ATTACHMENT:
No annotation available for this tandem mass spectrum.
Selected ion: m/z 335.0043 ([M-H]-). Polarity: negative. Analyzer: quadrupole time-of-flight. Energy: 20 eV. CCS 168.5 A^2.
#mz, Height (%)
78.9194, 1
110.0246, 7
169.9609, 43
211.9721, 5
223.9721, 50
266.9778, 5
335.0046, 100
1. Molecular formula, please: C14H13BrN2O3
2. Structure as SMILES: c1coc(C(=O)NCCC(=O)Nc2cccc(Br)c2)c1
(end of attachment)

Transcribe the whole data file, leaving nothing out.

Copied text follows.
No annotation available for this tandem mass spectrum.
Selected ion: m/z 335.0043 ([M-H]-). Polarity: negative. Analyzer: quadrupole time-of-flight. Energy: 20 eV. CCS 168.5 A^2.
#mz, Height (%)
78.9194, 1
110.0246, 7
169.9609, 43
211.9721, 5
223.9721, 50
266.9778, 5
335.0046, 100
1. Molecular formula, please: C14H13BrN2O3
2. Structure as SMILES: c1coc(C(=O)NCCC(=O)Nc2cccc(Br)c2)c1